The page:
Poised to perform

GREENFIELD — Brynn Elliott and “Baby Louise” have at least one thing in common.

The Mt. Vernon Middle School sixth grader and the character she plays in Footlite Musicals’ upcoming production of “Gypsy,” are both in show business.

But that’s about where it ends. In “Gypsy,” Baby Louise’s rise to fame comes only after her sister flees the theater, leaving Louise to star in the show.

For Brynn, such accolades come from years of hard work.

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At 12 years old, the budding performer is a regular presence on stage at venues around central Indiana, from singing the national anthem at Indianapolis Indians games to performing her most prestigious role to date as Young Cosette in the Booth Tarkington Civic Theatre’s 2014 production of “Les Misérables.”

Her current undertaking is the role of Baby Louise in “Gypsy,” which showcases the ultimate stage mom, Rose (Susan Smith) who pushes her two daughters, Baby Louise and Baby June (Rogue Salyers) toward stardom in the 1920s and ’30s. Baby June is Mama Rose’s favorite, but it’s Baby Louise who becomes the star.

As an aspiring performer who sees herself following a career on television or on the stage, Brynn constantly challenges herself. She was attracted to the part of Baby Louise because the introverted and withdrawn character was so unlike her.

“It was not in my comfort zone — playing a shy girl,” she said.

Those who have worked with her say it’s hard to imagine anything that isn’t in Brynn’s comfort zone.

As a kindergartner, Brynn attended CrazyLake Drama Camp in Greenfield. She was cast as a robot, which directors thought might be a challenge for the young actress. But Brynn — dressed in her silver box, silver leggings and silver makeup — was spot-on, delivering lines in a stilted, mechanical style with the herky-jerky walk to match.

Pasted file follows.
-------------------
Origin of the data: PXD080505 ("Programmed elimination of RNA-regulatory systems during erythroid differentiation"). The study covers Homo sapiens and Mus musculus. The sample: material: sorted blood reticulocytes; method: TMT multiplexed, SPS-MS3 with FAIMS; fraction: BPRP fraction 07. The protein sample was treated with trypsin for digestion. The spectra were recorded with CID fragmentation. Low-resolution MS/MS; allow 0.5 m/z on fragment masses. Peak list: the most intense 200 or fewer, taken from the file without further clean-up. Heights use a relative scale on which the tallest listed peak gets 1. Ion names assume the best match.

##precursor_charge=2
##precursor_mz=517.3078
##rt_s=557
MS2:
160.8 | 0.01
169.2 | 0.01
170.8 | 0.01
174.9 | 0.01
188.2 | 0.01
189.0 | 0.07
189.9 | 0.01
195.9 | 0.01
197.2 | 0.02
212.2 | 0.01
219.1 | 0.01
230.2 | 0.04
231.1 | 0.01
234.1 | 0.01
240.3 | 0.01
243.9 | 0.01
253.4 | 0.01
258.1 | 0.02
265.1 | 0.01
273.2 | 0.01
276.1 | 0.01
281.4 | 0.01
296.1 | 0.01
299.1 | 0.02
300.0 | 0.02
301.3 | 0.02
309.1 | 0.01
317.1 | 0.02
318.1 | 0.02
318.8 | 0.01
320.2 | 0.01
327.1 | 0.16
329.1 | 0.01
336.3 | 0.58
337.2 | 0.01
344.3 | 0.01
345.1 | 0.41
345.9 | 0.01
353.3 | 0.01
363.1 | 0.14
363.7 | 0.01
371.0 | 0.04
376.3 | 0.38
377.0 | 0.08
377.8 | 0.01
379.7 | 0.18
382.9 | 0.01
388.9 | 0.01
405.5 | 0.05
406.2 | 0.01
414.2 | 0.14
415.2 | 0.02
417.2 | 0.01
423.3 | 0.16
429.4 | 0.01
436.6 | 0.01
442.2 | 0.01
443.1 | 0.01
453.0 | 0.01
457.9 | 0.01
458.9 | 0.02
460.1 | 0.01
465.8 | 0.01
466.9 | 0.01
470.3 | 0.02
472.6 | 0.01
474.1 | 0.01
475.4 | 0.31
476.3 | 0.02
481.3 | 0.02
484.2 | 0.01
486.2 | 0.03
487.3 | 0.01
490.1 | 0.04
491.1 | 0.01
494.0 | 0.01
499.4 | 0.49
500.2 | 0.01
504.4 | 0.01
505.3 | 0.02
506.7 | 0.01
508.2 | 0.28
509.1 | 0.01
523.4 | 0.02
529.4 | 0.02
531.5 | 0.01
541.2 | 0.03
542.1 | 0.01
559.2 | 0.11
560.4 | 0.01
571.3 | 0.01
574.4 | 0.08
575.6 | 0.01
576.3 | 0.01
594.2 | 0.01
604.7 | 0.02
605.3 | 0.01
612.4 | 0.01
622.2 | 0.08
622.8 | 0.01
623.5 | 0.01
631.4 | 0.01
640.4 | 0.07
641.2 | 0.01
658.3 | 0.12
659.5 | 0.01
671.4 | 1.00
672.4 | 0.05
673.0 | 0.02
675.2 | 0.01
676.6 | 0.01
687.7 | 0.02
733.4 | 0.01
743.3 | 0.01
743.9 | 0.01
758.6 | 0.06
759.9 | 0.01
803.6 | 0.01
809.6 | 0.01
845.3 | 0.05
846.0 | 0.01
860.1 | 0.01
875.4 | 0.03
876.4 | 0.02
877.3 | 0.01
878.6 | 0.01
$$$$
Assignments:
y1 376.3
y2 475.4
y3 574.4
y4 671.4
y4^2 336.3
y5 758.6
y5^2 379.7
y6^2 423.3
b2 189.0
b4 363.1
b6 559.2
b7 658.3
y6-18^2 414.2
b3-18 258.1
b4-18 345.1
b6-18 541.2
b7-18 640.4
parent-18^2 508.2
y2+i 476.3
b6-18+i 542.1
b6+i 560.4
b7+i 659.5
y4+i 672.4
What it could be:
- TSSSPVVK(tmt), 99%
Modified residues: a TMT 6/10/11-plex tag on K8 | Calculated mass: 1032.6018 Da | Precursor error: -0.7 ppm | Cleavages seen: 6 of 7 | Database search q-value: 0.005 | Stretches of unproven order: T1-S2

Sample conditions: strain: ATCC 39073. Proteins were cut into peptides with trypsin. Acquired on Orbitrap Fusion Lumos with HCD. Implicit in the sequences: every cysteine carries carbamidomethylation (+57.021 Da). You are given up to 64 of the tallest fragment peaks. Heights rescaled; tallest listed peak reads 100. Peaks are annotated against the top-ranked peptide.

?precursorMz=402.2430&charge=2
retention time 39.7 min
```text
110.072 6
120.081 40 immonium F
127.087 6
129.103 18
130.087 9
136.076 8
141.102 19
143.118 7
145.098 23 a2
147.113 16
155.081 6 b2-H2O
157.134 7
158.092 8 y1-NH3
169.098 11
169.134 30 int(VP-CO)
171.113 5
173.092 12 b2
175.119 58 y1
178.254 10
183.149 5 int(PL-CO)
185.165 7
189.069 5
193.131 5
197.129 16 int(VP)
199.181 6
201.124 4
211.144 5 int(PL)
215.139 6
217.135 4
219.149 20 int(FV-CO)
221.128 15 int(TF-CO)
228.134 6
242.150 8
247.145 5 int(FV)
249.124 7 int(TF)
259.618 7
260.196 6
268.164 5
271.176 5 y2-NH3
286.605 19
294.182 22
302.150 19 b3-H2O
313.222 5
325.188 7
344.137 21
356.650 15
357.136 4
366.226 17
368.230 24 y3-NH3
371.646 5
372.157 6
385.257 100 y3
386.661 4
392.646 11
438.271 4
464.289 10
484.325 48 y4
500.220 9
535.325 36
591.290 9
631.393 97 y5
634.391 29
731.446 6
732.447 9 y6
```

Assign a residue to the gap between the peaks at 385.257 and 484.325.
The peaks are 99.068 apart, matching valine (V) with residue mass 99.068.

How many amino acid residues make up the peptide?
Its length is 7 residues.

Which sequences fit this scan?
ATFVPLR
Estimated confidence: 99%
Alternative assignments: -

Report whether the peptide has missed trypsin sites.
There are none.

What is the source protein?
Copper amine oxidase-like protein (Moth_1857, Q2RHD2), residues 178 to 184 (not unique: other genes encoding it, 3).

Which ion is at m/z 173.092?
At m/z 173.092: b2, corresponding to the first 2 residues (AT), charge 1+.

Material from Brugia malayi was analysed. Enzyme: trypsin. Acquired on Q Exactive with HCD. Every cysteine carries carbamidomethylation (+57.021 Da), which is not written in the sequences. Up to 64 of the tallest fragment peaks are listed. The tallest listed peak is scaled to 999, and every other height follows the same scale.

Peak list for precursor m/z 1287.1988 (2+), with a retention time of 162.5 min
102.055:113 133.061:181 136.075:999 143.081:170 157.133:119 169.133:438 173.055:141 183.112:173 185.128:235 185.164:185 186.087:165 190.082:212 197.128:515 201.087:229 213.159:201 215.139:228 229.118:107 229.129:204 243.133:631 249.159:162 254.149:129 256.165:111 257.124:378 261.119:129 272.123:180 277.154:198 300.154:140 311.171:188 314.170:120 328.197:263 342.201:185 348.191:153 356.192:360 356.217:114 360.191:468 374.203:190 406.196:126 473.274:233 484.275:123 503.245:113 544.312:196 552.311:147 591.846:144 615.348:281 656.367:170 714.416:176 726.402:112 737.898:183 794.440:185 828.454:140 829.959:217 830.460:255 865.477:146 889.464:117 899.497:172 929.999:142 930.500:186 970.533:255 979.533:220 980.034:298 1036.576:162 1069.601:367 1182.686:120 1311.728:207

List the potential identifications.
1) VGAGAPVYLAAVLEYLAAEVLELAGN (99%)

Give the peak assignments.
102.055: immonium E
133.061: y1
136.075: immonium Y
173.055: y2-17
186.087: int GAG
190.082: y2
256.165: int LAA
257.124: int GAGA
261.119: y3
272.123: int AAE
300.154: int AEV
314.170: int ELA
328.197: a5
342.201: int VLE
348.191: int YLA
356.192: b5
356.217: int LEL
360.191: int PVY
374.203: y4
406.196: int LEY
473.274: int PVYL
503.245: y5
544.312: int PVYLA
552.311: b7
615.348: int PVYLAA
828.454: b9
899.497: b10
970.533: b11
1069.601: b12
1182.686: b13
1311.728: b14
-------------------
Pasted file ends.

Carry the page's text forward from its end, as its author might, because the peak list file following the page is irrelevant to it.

Brynn enjoyed it so much that she enrolled for a second session as soon as the first session ended.

In addition to her burgeoning skills as an actress, Brynn is gaining some renown as a singer with the help of Musicality Arts’ voice teacher Lynne Mlott. Mlott meets with Brynn once a week for voice and piano lessons. And it’s Mlott who does the legwork to schedule public appearances for her students, including Brynn, at charity functions, sporting events or any organization looking for vocal entertainment.

Brynn has been a soloist at Create for the Cure, an event that benefits childhood cancer research, for the last two years. In 2015, she was the junior division grand champion in the talent show at the Hancock County Fair and has been a featured entertainer at the Greenfield Idol competition.

Mlott speaks highly of Brynn’s skills as a vocalist and her four and a half-octave range.

“Brynn is an exceptional child. She makes me look forward to her coming in every week,” Mlott said.

Brynn has supportive parents in Brian and Renita Elliott and access to some intensive training. Brynn has had several Skype sessions with an acting coach from Walker Clark Studios out of New York City. The coach emails her a monologue and then works with Brynn on “cold read” skills for a future audition where she doesn’t get an opportunity to preview and rehearse reading from the script ahead of the audition.

She also has traveled to New York City for vocal training sessions with Bob Marks, a nationally known vocal coach who has worked with clients such as Lea Michele from the television show, “Glee,” Britney Spears and the children who star in Broadway’s “School of Rock.”

The goal for a three-hour session with Marks is to come away with at least one audition song suited to Brynn’s age and vocal range.

Elliott said Marks is impressed with her daughter, saying she could find work in the Big Apple.

“A lot of his students are on Broadway,” Elliott said. “He loved working with her, but he wished we would try things in New York.”

The Elliotts were not averse to traveling to New York for performance training, but going on tour with a traveling Broadway show is another story.

“She didn’t want to be separated from her family,” Elliott said, “and we agreed.”

As for comparisons to Mama Rose from “Gypsy,” Elliott laughingly objects: “I don’t know enough about theater to be a stage mom!”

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Christine Schaefer is arts editor and editorial assistant at the Daily Reporter. She can be reached at 317-477-3222 or cschaefer@greenfieldreporter.com.